Traveling took a serious turn after the Dodital trek and every weekend our close knit group of friend would vanish from Delhi to be footloose in Himalayas…we loved Garhwal.

    But traveling has taken a toll since I have entered professional life - You see the corporate slave, held on a tight leash.

    So out of blue moon, when one of my colleagues proposed that we should go to Prayag Kumbh Mela on one extended weekend, the temptation was simply irresistible.

    Here’s a brief intro to Kumbh if you are not aware.

    Read more here: http://www.nikhilchandra.in/my-trip-kumbh-mela/

  • Bike Trip to Ladakh

    Till this day in my life the bike trip to Ladakh from Delhi happens to be the perfect escape that I had.

    per•fect
    /pərfikt/
    Adjective
    Having all the required or desirable elements, qualities, or characteristics; as good as it is possible to be
    es•cape
    /I`skāp/
    Noun
    An act of breaking free from confinement or control

    Imagine getting wet in ice cold water; sleeping at 15,000 feet without acclimatization, riding in 3 feet mud, across vast stretches of sand and dirt, desert, witnessing a land slide and thereafter beholding azure sky and emerald water of Pangong Tso. What else could contribute a perfect escape?

    My trip to Ladakh was a perfect escape for me from the din and sultry weather of Delhi. It was a bike trip which made me a staunch believer that four wheels moves the body; two wheels move the soul.

    Chang La Pass, Ladakh

    On the second day after we leave Delhi, we are crossing Rohtang La. It is awesome. We are adrift in an ethereal world, riding above wispy cloud. Since we are the first to cross the massive traffic jam just a little below we are greeted by a world deluged in eerie quiescence.

    I love Himalaya which has always been there to offer me escape I need from the drudgery of city life. Being footloose in rolling mountain-escape of Himalayas is always an enriching experience, as much about spirit as about landscapes.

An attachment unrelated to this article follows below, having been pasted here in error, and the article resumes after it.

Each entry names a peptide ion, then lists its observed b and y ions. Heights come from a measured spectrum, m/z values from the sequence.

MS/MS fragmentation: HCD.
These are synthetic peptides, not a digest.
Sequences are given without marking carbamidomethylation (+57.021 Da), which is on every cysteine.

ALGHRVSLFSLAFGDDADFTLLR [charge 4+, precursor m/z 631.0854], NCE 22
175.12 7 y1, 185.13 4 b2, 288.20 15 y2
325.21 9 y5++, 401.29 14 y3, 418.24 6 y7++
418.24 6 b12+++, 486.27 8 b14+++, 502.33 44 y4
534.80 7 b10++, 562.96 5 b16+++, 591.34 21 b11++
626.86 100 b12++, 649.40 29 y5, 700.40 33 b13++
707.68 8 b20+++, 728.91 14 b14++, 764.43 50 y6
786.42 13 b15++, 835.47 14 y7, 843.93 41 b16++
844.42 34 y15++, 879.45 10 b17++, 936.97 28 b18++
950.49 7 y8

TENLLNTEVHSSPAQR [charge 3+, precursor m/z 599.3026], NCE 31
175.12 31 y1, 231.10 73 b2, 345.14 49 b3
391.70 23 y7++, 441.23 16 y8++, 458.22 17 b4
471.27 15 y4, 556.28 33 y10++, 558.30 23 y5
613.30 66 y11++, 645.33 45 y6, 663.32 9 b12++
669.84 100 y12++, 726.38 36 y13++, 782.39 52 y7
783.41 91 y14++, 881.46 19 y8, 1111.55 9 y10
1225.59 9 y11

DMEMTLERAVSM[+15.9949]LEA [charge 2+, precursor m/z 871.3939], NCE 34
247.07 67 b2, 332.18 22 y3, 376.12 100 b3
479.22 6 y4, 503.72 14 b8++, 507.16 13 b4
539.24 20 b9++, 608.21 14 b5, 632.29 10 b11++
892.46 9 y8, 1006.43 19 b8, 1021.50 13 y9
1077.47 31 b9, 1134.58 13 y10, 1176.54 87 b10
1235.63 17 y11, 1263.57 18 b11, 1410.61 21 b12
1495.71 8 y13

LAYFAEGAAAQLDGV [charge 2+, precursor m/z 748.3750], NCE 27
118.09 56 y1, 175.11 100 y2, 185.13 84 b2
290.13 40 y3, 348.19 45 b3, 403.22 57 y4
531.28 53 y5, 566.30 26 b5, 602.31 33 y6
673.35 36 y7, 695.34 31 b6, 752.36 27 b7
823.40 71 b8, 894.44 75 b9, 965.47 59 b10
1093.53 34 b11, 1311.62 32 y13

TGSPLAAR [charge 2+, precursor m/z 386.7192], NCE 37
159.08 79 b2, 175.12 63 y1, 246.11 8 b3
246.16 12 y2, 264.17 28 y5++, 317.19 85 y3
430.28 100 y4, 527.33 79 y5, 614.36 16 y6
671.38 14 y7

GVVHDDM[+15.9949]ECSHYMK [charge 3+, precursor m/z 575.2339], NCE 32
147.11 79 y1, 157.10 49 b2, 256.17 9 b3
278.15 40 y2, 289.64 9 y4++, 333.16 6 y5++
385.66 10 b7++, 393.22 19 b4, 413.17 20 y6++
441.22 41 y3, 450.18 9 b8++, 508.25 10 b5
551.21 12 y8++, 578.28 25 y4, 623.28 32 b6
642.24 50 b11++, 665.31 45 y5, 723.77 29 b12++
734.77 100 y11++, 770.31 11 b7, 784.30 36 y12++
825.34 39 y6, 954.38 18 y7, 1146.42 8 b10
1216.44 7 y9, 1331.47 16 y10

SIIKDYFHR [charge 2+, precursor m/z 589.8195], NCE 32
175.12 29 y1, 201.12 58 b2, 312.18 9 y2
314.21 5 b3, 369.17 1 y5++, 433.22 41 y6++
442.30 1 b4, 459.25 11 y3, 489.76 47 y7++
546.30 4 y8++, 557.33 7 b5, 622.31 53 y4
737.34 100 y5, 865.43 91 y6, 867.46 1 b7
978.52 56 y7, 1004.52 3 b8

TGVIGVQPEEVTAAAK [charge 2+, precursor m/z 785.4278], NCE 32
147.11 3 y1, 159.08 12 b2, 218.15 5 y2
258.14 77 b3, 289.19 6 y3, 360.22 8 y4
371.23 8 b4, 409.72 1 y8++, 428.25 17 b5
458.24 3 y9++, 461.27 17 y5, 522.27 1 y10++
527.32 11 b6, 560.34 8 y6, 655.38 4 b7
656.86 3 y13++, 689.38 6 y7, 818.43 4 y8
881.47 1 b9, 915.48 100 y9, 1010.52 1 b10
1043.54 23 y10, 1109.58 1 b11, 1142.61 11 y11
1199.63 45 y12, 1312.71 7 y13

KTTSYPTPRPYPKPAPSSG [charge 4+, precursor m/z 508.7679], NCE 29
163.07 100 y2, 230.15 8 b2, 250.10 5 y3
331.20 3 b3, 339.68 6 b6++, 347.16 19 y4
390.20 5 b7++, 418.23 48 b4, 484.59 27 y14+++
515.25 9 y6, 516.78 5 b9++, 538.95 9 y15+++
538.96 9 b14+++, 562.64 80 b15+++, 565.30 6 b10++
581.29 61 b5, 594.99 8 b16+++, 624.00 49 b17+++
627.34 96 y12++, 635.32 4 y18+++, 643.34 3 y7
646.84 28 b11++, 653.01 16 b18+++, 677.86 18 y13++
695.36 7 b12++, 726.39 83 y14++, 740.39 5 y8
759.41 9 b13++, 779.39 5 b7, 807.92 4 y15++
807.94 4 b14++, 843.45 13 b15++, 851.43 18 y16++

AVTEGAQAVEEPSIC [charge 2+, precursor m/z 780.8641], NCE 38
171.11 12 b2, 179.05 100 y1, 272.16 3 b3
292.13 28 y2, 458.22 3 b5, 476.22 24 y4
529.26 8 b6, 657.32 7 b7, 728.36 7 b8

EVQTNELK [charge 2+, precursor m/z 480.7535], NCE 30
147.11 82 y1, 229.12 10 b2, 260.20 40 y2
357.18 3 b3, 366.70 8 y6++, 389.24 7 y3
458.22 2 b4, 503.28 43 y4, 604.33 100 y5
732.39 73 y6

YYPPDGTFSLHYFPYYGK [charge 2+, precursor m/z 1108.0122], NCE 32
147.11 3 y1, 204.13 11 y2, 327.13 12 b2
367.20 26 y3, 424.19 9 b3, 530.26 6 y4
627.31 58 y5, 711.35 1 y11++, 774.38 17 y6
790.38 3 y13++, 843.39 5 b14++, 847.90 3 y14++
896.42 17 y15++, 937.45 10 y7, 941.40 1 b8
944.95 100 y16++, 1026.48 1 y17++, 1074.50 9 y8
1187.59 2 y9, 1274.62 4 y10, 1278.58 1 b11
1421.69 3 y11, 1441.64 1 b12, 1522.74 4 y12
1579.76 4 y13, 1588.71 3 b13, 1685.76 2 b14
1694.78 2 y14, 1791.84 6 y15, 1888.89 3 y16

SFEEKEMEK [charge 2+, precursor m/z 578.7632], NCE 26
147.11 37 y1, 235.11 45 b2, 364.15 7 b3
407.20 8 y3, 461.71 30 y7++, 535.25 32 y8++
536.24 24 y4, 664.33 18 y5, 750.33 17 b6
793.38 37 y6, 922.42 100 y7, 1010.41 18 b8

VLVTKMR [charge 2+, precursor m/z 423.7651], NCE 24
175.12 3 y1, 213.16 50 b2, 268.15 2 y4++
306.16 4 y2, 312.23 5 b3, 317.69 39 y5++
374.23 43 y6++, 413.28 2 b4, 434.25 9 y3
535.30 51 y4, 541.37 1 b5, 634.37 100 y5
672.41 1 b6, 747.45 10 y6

At each towering mountain passes, we stop to soak in the awe inspiring sight. How do I describe the brilliance of contrasting beauty obvious in valleys and undulating mountain peaks as we ride down the meandering road?

    Leh - Srinagar Highway

    It is similar to the distinction between the void described by soul in the hustle bustle of a megalopolis and the apparent divine perceived by heart on the rocky mountain road.

    We cross the Chang La on the 3rd day of our arrival in Leh. It is near evening and I am a bit bored after being continually surrounded by barren beauty of Ladakh.

    And lo and behold! I catch the first glimpse of Pangong Tso.

    The day is drawing to the end but I now feel as fresh as I do when I wake up in the morning. Everything that is manifest at that particular moment, that I could behold and everything that is real turns out to be abstract.

    As I near the lake and all of us sit there by the bank, silent, unable to talk, mesmerized. Sitting by the bank of Pangong Tso is cathartic. It invigorates our spirits. It is seducing and we do nothing. We don’t need to because it’s a conscious decision.

    We spend minutes, then hours by the lake. We are set drift amidst awareness and transient. It is at that moment that it sinks in. I realize that this trip to Ladakh will ever remain my perfect escape.